The City of Kalispell is moving forward to potentially expand the Lawrence Park trail system as officials plan to add the almost $25,000 installation cost to the preliminary budget, following a council work session on March 8.
The proposed 2,886-foot extension would be the second phase of the trail loop, where 2,585 feet of trail has already been built on the northern end in response to complaints of transient activity in the 56-acre park in 2017.
Kalispell Parks and Recreation installed the first phase of the nature trail over a period of two years following the complaints. In a partnership with Montana Conservation Corps (MCC), Boy Scouts of America, community volunteers and an Applied Materials grant, the trail now gives staff access to remove transient camps and dumpsites while providing public access to the trail.
“We didn’t have park funds tied to the program,” Parks and Recreation Director Chad Fincher said. “(But) we did run short both with the MCC crew and funds to do that last major loop.”
The proposed second phase would entail two weeks of labor through MCC, the installation of six bridges, four informational signs, four benches, three trashcans and continued maintenance.
“We did envision using that area for the public and creating nature trails for that area that would be done over time,” City Manager Doug Russell said. “So that was our initial plan from the beginning.”
The City of Kalispell first acquired the additional 16 acres of undeveloped property adjacent to Lawrence Park from Knife River in 2017, which was then added to the area to total 56 acres.
Following the trail’s first phase, which encompassed the northern section, Russell says the trail addressed the transient issue and officials no longer find encampments in that area.
But after a social media post with a photo of used syringes found in the southern portion of Lawrence Park last fall triggered a homeless population and drug use discussion, Russell reassured the public that needle use is uncommon in the park.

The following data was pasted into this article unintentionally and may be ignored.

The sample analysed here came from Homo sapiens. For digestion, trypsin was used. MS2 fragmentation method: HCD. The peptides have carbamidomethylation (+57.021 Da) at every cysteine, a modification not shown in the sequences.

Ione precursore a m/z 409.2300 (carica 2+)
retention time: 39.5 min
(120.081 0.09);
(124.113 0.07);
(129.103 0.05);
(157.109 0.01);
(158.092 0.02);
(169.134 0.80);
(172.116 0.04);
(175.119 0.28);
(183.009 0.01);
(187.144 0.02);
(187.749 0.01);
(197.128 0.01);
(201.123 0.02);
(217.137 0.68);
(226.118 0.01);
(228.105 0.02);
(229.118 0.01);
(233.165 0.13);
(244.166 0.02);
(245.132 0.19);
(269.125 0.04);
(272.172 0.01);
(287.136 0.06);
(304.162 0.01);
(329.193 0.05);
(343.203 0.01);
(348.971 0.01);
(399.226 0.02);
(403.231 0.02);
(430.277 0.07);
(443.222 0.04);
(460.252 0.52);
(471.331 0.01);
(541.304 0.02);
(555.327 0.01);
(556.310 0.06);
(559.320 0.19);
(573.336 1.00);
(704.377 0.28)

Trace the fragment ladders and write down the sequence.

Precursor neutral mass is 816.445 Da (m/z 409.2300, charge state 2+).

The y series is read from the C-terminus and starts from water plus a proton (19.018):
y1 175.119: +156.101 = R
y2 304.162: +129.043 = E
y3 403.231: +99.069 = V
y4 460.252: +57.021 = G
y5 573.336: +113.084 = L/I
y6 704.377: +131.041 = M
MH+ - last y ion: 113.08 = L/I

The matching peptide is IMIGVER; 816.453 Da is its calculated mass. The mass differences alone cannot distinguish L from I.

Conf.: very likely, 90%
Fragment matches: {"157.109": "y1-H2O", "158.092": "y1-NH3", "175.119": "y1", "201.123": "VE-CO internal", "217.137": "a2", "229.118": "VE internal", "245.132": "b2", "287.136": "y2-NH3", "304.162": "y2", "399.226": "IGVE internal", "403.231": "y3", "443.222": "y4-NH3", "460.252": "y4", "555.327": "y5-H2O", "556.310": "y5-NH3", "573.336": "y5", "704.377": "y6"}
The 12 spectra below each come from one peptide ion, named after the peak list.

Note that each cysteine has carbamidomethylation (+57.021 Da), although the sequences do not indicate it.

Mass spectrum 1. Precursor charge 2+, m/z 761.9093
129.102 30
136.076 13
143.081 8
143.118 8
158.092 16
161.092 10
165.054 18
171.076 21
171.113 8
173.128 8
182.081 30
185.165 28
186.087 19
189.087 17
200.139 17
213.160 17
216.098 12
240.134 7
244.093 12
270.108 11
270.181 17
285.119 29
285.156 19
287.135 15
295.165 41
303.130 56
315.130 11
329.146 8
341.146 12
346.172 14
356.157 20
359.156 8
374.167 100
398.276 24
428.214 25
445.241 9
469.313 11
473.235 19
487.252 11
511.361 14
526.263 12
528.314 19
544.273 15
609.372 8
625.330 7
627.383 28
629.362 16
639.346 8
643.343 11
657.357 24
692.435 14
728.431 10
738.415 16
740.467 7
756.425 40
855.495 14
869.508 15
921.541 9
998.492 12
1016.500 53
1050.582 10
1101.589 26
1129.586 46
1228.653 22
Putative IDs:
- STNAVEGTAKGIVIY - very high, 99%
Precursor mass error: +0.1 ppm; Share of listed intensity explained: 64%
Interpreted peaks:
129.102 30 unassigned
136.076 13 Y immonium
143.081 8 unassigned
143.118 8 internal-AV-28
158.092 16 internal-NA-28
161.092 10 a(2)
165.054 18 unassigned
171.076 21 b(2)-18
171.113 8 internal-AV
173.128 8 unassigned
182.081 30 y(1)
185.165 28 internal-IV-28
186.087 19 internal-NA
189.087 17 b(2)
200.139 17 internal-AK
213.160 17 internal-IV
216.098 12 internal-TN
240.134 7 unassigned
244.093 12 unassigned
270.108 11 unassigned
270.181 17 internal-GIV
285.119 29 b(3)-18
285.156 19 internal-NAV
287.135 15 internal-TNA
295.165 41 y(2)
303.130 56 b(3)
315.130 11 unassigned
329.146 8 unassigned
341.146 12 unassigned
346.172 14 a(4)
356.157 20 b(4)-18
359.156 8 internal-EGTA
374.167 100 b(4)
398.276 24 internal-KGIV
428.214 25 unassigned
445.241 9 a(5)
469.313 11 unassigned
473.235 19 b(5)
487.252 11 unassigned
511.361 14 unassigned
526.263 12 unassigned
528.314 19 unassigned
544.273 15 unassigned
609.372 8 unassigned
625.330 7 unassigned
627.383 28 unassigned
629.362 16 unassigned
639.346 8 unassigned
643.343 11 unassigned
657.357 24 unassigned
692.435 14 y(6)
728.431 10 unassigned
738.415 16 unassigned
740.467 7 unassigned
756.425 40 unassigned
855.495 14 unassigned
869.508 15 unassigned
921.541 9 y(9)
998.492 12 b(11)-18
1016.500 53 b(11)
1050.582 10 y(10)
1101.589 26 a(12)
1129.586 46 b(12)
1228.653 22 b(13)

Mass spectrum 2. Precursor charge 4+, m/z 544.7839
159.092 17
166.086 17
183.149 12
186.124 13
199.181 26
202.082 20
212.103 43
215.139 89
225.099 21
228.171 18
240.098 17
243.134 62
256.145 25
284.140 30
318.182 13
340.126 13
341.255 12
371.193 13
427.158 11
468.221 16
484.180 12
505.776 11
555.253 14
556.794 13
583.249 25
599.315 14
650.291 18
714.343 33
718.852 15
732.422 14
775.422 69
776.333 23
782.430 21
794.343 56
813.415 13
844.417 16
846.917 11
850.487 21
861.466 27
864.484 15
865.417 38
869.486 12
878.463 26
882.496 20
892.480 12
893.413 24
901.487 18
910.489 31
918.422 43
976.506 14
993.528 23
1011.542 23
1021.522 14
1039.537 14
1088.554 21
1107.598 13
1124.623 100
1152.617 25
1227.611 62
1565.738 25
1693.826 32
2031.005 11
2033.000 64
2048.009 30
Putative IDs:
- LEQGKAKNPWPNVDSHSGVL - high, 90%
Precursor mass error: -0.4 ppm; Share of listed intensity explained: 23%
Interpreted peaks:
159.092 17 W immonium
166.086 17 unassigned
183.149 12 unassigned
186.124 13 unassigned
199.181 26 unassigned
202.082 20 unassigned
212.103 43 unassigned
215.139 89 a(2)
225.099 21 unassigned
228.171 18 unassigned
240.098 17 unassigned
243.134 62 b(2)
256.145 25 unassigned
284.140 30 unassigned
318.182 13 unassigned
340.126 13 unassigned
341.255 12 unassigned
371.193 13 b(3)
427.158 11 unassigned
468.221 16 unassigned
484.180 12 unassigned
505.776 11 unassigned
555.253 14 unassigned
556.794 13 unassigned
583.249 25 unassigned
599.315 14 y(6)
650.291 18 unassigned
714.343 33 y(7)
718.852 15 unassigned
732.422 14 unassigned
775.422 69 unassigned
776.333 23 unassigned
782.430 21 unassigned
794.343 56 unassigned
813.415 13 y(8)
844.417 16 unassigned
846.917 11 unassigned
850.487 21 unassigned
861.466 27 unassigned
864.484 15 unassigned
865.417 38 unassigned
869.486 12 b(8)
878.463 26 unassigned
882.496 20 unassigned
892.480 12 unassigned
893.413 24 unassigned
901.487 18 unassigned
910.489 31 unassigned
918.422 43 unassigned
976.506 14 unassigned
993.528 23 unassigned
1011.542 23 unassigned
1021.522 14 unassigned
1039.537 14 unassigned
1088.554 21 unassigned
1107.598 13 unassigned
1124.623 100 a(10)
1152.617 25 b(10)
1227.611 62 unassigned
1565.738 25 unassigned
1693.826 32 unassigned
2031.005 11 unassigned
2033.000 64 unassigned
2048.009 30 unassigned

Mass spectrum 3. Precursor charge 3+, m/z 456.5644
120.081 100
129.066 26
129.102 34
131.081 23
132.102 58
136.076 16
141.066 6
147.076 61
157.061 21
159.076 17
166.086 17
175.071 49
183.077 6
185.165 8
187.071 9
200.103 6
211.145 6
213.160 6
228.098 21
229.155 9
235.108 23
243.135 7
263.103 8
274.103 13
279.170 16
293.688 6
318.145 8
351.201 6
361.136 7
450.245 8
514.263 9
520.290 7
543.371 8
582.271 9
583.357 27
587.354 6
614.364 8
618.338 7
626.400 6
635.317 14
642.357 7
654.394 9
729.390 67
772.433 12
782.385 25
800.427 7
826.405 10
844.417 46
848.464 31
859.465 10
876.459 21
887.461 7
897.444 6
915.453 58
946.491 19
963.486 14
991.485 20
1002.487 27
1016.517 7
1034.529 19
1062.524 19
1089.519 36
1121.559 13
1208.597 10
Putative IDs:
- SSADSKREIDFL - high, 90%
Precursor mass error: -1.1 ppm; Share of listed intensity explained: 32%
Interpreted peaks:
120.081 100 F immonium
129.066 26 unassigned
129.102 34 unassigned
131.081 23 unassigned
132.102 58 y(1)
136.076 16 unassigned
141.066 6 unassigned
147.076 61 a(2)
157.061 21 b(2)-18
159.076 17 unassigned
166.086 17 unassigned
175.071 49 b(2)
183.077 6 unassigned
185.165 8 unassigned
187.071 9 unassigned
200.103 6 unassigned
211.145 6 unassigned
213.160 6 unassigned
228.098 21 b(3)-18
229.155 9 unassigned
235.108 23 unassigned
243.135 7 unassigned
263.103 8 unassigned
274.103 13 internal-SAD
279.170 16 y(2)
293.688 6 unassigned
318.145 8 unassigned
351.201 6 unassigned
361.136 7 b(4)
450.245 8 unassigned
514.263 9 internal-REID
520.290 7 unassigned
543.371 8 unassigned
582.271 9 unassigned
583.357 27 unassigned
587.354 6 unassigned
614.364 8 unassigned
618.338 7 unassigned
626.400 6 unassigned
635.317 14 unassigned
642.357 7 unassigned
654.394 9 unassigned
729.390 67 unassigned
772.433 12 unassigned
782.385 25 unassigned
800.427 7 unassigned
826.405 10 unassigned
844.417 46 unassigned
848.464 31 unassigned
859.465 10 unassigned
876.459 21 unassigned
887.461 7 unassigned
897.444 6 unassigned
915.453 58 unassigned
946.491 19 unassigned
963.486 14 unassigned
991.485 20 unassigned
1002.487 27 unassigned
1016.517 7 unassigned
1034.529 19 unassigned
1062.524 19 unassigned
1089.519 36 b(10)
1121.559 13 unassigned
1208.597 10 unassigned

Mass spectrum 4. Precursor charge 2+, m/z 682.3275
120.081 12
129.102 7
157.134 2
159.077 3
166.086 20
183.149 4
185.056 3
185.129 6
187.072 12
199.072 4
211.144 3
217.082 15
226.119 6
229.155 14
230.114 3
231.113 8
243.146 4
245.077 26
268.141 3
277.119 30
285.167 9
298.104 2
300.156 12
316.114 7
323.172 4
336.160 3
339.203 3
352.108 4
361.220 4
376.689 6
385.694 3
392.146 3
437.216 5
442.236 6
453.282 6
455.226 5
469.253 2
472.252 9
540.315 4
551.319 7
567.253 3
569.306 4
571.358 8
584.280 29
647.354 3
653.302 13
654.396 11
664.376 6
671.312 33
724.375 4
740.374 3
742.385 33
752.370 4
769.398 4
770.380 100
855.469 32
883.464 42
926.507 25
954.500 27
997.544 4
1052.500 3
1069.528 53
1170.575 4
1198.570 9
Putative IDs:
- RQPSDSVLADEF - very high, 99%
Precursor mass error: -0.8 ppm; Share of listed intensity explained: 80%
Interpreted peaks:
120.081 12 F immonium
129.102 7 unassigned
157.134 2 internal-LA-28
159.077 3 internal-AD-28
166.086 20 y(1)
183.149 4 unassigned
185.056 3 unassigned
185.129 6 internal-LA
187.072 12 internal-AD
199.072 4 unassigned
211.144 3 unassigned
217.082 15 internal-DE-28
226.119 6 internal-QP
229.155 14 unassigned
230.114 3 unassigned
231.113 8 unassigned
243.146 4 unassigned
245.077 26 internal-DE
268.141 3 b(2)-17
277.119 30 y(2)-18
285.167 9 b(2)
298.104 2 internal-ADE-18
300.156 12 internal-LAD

“We actually see very little needle use,” he said. “But we do see transient activity, which is a component of that complaint.”
Despite the trail’s effectiveness in deterring transient populations, Councilor Kyle Waterman suggested discussing the general issue of homelessness at a future work session.
“If we don’t find ways to connect them to services, they do find a way to our parks,” Waterman said.
While city officials support the trail extension, Councilor Ryan Hunter voiced concern about the wildlife habitat in the area, which encompasses a unique wetland in an urban setting. He mentioned members of the Audubon Society reached out and wanted to be involved in further discussions.
Kalispell resident David Landstrom, a property owner bordering the park’s southern perimeter, also expressed concern about the wildlife habitat and wondered what long-term maintenance of the trail would like and if the council had plans to reach out to the park’s neighbors.
“I’ve lived there for 14 years and I’m intimately familiar with that acreage … There’s amazing wildlife value for such a small footprint within city limits,” Landstrom said. “My first question has to do with overall management strategy of this trail system.”
Stay Connected with the Daily Roundup.
Sign up for our newsletter and get the best of the Beacon delivered every day to your inbox.